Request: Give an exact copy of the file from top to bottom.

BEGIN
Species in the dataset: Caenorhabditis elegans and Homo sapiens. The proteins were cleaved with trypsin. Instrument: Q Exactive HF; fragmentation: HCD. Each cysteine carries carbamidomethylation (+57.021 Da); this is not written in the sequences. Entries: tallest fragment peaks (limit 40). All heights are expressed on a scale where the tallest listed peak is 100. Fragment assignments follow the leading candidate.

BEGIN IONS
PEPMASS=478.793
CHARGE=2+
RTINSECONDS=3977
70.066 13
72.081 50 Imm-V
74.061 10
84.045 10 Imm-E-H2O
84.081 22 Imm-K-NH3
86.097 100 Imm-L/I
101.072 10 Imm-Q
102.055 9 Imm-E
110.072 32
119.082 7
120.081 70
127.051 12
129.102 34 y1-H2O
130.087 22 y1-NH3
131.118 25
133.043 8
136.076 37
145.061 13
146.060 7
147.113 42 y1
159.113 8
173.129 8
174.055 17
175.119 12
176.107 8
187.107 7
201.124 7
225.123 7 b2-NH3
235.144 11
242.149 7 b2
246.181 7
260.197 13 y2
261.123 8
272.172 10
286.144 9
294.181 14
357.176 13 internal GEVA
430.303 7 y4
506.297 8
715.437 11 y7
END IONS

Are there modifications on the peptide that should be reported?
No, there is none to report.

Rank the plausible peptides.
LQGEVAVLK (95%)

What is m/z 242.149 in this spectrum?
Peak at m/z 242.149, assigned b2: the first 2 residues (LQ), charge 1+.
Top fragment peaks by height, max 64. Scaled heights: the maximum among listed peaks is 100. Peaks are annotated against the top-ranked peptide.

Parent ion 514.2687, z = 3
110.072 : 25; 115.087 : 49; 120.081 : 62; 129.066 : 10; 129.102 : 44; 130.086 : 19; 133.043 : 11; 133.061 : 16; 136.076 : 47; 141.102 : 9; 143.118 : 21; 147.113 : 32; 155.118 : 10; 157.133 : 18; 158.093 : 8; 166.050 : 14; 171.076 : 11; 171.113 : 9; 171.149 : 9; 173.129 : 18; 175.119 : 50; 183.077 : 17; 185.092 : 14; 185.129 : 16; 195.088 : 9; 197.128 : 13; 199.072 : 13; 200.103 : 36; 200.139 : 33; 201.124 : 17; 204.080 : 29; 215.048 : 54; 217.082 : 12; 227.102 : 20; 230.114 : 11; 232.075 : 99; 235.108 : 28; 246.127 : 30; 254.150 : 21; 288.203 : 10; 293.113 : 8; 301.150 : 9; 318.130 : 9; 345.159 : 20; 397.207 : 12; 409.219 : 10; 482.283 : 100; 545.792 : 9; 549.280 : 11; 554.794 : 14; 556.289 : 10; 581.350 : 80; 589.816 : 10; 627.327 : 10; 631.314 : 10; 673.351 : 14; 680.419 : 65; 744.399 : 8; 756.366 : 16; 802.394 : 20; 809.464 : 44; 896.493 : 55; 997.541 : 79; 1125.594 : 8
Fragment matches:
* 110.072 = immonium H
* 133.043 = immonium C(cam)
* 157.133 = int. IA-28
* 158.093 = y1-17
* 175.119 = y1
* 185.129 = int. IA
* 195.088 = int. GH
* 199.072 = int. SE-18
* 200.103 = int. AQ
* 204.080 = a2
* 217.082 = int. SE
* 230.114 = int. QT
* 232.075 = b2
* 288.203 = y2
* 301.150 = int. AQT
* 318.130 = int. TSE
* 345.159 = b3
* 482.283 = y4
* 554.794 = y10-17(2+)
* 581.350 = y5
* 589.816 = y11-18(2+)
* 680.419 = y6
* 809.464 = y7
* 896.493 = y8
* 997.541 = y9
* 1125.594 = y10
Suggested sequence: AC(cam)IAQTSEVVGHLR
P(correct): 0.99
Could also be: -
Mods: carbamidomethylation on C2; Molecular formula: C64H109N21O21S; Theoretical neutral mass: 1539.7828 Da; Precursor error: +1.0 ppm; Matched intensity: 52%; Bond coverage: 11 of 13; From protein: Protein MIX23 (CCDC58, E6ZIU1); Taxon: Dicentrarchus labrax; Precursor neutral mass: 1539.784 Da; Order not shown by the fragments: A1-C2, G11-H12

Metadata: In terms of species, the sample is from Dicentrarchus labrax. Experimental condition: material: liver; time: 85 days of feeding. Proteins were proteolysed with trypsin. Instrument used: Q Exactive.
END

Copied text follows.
Species in the dataset: Caenorhabditis elegans and Homo sapiens. The proteins were cleaved with trypsin. Instrument: Q Exactive HF; fragmentation: HCD. Each cysteine carries carbamidomethylation (+57.021 Da); this is not written in the sequences. Entries: tallest fragment peaks (limit 40). All heights are expressed on a scale where the tallest listed peak is 100. Fragment assignments follow the leading candidate.

BEGIN IONS
PEPMASS=478.793
CHARGE=2+
RTINSECONDS=3977
70.066 13
72.081 50 Imm-V
74.061 10
84.045 10 Imm-E-H2O
84.081 22 Imm-K-NH3
86.097 100 Imm-L/I
101.072 10 Imm-Q
102.055 9 Imm-E
110.072 32
119.082 7
120.081 70
127.051 12
129.102 34 y1-H2O
130.087 22 y1-NH3
131.118 25
133.043 8
136.076 37
145.061 13
146.060 7
147.113 42 y1
159.113 8
173.129 8
174.055 17
175.119 12
176.107 8
187.107 7
201.124 7
225.123 7 b2-NH3
235.144 11
242.149 7 b2
246.181 7
260.197 13 y2
261.123 8
272.172 10
286.144 9
294.181 14
357.176 13 internal GEVA
430.303 7 y4
506.297 8
715.437 11 y7
END IONS

Are there modifications on the peptide that should be reported?
No, there is none to report.

Rank the plausible peptides.
LQGEVAVLK (95%)

What is m/z 242.149 in this spectrum?
Peak at m/z 242.149, assigned b2: the first 2 residues (LQ), charge 1+.
Top fragment peaks by height, max 64. Scaled heights: the maximum among listed peaks is 100. Peaks are annotated against the top-ranked peptide.

Parent ion 514.2687, z = 3
110.072 : 25; 115.087 : 49; 120.081 : 62; 129.066 : 10; 129.102 : 44; 130.086 : 19; 133.043 : 11; 133.061 : 16; 136.076 : 47; 141.102 : 9; 143.118 : 21; 147.113 : 32; 155.118 : 10; 157.133 : 18; 158.093 : 8; 166.050 : 14; 171.076 : 11; 171.113 : 9; 171.149 : 9; 173.129 : 18; 175.119 : 50; 183.077 : 17; 185.092 : 14; 185.129 : 16; 195.088 : 9; 197.128 : 13; 199.072 : 13; 200.103 : 36; 200.139 : 33; 201.124 : 17; 204.080 : 29; 215.048 : 54; 217.082 : 12; 227.102 : 20; 230.114 : 11; 232.075 : 99; 235.108 : 28; 246.127 : 30; 254.150 : 21; 288.203 : 10; 293.113 : 8; 301.150 : 9; 318.130 : 9; 345.159 : 20; 397.207 : 12; 409.219 : 10; 482.283 : 100; 545.792 : 9; 549.280 : 11; 554.794 : 14; 556.289 : 10; 581.350 : 80; 589.816 : 10; 627.327 : 10; 631.314 : 10; 673.351 : 14; 680.419 : 65; 744.399 : 8; 756.366 : 16; 802.394 : 20; 809.464 : 44; 896.493 : 55; 997.541 : 79; 1125.594 : 8
Fragment matches:
* 110.072 = immonium H
* 133.043 = immonium C(cam)
* 157.133 = int. IA-28
* 158.093 = y1-17
* 175.119 = y1
* 185.129 = int. IA
* 195.088 = int. GH
* 199.072 = int. SE-18
* 200.103 = int. AQ
* 204.080 = a2
* 217.082 = int. SE
* 230.114 = int. QT
* 232.075 = b2
* 288.203 = y2
* 301.150 = int. AQT
* 318.130 = int. TSE
* 345.159 = b3
* 482.283 = y4
* 554.794 = y10-17(2+)
* 581.350 = y5
* 589.816 = y11-18(2+)
* 680.419 = y6
* 809.464 = y7
* 896.493 = y8
* 997.541 = y9
* 1125.594 = y10
Suggested sequence: AC(cam)IAQTSEVVGHLR
P(correct): 0.99
Could also be: -
Mods: carbamidomethylation on C2; Molecular formula: C64H109N21O21S; Theoretical neutral mass: 1539.7828 Da; Precursor error: +1.0 ppm; Matched intensity: 52%; Bond coverage: 11 of 13; From protein: Protein MIX23 (CCDC58, E6ZIU1); Taxon: Dicentrarchus labrax; Precursor neutral mass: 1539.784 Da; Order not shown by the fragments: A1-C2, G11-H12

Metadata: In terms of species, the sample is from Dicentrarchus labrax. Experimental condition: material: liver; time: 85 days of feeding. Proteins were proteolysed with trypsin. Instrument used: Q Exactive.